Algeria, a youthful country dependent on oil and gas

Algeria is Africa's third biggest crude producer and the world's ninth producer of natural gas. Oil and gas exports make up 95% of external revenue and contribute 60% of the state budget.
Thursday 14/03/2019
This January, 2013 file photo shows a general view of an oil installation on the outskirts of In Amenas, Algeria. (AFP)
This January, 2013 file photo shows a general view of an oil installation on the outskirts of In Amenas, Algeria. (AFP)

Algeria, where half of the population is under 30, is suffering from financial and social woes linked to the fall in oil prices, from which it gets 60% of its budget.

Algerian President Abdelaziz Bouteflika on March 11 announced he was abandoning his bid to stand for a fifth term, following weeks of mass protests against his re-election bid. The 82-year-old leader postponed the April 18 vote, meaning he will remain in power until a "national conference" decides on a new date for polls.

Here are some key facts about the North African country of 42 million people.

- 8-year independence war -

Algeria became a French colony in 1830 after three centuries of Ottoman domination. Independence came in July 1962 after a bloody independence war that lasted nearly eight years.

In September 1963, Prime Minister Ahmed Ben Bella of the National Liberation Front (FLN), which had led the struggle against French colonial rule, became the founding president of independent Algeria.

In 1965 the FLN's Houari Boumediene overthrew and jailed Ben Bella, running Algeria as a one-party state until his death in 1978.

Colonel Chadli Bendjedid was then elected president, a post he held until 1992.

- Civil war -

In October 1988, protests rocked Algiers, prompting authorities to declare a state of emergency. The army clamped down on demonstrators but introduced political reforms that ended the single-party system.

However, when the country had its first multiparty legislative election in 1991, the army stepped in to prevent the Islamic Salvation Front winning and setting up an Islamic state.

That sparked a civil war in which some 200,000 people were killed from 1992-2002. The Armed Islamic Group claimed responsibility for many civilian massacres.

- Bouteflika in power -

At the height of the war, Bouteflika won the 1999 presidential election. He was backed by the army and introduced a reconciliation programme that saw thousands of Islamist fighters lay down their arms.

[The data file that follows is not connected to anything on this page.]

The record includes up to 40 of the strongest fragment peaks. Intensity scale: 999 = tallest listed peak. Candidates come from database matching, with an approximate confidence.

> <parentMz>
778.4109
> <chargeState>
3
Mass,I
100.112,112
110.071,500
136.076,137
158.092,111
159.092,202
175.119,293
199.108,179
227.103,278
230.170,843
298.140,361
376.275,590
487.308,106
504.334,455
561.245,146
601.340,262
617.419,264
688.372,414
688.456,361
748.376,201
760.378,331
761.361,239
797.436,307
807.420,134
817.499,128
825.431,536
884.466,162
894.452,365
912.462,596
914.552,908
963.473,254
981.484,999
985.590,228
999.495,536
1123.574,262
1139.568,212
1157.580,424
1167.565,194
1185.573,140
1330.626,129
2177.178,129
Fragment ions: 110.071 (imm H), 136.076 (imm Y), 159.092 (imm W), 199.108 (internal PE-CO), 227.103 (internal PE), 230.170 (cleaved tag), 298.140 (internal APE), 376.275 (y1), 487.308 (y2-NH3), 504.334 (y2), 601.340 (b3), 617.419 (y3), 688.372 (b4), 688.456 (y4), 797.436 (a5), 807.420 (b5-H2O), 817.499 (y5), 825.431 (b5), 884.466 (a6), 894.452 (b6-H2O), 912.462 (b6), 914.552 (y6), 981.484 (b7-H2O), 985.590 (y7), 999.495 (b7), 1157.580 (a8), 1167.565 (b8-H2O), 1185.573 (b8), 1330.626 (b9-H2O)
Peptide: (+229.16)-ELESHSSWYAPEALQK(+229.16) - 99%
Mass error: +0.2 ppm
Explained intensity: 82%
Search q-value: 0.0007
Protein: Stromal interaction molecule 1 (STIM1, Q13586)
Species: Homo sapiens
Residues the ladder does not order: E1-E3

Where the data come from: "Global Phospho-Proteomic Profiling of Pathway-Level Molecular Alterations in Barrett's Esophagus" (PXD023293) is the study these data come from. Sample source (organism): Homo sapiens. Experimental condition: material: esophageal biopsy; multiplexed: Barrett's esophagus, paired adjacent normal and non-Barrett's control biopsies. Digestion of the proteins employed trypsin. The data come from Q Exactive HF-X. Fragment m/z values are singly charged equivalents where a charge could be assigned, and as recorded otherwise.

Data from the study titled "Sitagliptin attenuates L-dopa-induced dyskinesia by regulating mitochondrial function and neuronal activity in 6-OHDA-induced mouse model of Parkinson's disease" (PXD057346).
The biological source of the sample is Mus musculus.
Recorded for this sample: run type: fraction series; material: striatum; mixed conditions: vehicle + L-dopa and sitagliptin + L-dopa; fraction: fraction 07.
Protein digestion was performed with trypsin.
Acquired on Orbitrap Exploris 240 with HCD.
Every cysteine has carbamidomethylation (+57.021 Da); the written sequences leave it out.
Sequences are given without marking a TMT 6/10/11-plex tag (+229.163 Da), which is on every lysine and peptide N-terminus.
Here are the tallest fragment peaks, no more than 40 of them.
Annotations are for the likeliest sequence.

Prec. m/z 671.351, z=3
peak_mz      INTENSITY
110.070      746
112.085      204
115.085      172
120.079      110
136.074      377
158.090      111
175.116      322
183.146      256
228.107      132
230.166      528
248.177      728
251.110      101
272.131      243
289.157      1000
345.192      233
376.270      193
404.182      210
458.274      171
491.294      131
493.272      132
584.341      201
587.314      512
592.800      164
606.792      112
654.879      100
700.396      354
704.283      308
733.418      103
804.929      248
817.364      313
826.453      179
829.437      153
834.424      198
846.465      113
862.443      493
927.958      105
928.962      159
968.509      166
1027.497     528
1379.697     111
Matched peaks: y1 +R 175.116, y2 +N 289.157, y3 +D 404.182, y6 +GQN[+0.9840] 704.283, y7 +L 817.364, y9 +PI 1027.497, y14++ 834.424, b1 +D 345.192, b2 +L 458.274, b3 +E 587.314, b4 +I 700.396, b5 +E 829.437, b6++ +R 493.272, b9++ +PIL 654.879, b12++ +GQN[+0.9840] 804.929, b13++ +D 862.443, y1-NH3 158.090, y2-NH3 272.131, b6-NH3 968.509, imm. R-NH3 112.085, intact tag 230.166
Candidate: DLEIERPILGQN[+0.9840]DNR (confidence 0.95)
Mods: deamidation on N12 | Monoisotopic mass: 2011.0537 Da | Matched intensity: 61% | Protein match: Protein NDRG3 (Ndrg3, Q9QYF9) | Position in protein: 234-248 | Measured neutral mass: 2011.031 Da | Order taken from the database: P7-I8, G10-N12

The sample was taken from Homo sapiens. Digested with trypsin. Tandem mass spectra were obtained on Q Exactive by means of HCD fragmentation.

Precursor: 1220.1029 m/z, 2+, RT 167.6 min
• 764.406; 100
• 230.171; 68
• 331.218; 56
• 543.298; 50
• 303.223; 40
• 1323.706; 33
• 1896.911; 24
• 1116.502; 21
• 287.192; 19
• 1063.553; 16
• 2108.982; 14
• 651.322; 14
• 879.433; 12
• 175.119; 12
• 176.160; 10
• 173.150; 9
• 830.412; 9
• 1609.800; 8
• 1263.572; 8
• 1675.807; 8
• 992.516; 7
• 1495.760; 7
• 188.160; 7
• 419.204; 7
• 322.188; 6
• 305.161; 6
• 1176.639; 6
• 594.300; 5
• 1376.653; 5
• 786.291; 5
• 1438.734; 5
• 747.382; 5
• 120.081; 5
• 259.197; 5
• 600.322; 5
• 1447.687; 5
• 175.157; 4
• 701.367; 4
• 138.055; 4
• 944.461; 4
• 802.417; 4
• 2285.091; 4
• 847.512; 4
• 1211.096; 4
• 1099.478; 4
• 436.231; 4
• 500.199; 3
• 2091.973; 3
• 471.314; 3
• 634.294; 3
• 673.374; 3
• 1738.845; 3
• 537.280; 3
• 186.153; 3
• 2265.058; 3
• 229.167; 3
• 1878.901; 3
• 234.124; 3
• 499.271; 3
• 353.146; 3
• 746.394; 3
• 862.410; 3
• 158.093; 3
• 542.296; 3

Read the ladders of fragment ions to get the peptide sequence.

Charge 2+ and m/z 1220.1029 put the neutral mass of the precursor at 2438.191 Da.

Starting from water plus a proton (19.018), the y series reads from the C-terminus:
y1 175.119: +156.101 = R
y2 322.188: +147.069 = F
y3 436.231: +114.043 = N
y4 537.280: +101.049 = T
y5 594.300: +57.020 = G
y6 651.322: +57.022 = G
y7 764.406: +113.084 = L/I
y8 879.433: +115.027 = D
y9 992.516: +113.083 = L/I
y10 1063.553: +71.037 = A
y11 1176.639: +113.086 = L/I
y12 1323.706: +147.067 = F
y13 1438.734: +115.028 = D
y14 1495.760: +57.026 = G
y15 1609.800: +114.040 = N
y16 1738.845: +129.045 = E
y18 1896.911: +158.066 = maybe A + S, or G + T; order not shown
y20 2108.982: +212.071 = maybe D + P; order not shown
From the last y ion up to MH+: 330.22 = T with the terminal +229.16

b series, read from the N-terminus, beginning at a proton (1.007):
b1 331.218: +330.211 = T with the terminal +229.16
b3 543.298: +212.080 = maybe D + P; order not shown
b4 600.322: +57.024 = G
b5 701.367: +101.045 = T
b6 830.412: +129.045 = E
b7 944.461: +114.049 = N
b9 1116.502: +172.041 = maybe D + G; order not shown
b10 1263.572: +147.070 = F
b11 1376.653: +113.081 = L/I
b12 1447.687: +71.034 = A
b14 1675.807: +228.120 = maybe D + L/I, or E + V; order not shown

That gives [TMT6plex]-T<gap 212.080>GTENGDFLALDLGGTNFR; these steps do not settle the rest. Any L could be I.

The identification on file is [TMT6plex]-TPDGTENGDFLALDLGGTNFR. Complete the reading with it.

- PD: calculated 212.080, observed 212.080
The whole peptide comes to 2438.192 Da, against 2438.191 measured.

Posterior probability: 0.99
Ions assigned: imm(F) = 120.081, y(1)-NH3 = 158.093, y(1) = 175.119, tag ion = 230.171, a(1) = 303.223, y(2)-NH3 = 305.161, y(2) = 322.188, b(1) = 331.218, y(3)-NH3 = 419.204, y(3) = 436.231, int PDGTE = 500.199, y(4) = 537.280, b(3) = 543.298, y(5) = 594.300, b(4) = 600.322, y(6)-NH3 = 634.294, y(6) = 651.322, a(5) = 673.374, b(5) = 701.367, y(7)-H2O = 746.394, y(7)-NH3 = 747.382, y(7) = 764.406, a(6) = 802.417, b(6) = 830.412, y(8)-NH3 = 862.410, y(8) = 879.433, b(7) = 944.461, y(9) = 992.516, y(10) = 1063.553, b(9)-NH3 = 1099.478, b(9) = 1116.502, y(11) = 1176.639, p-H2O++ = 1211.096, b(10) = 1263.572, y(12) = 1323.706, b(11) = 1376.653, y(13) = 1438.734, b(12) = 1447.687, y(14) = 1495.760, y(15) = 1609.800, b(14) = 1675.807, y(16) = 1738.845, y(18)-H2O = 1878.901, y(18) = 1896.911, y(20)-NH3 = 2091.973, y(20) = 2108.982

Bouteflika, who joined the FLN at the age of 19, won re-election in 2004 and 2009.

In 2013, he suffered a stroke that left him wheelchair-bound but, despite his poor health, Bouteflika was elected for a fourth term the following year. His mobility and speech severely reduced, he has since rarely appeared and no longer speaks in public.

- Oil dependent -

Socialist until the early 1990s, Algeria's economy remains subject to a high level of state intervention. The oil wealth subsidises fuel, water, health care, housing and basic goods.

Algeria is Africa's third biggest crude producer and the world's ninth producer of natural gas. Oil and gas exports make up 95% of external revenue and contribute 60% of the state budget.

Falling oil prices have hit the country's economy hard.

In late 2018, International Crisis Group analysts estimated that urgent reforms were needed to diversify the economy to avoid a crisis in 2019. It said the country can count on an external debt lower than 2% of GDP and on support from partners.

- Africa's biggest country -

Part of the Maghreb, Algeria is Africa's biggest country.

Desert makes up more than five-sixths of its territory, but 80% of the population lives on the coast, including in the capital Algiers. Nearly 54% of the population is younger than 30.

Algeria counts some 10 million Berbers, most living in Kabylie, a rebellious mountainous region to the east of Algiers.

The official languages are Arabic and the Berber language Tamazight but French is widely spoken.

(AFP)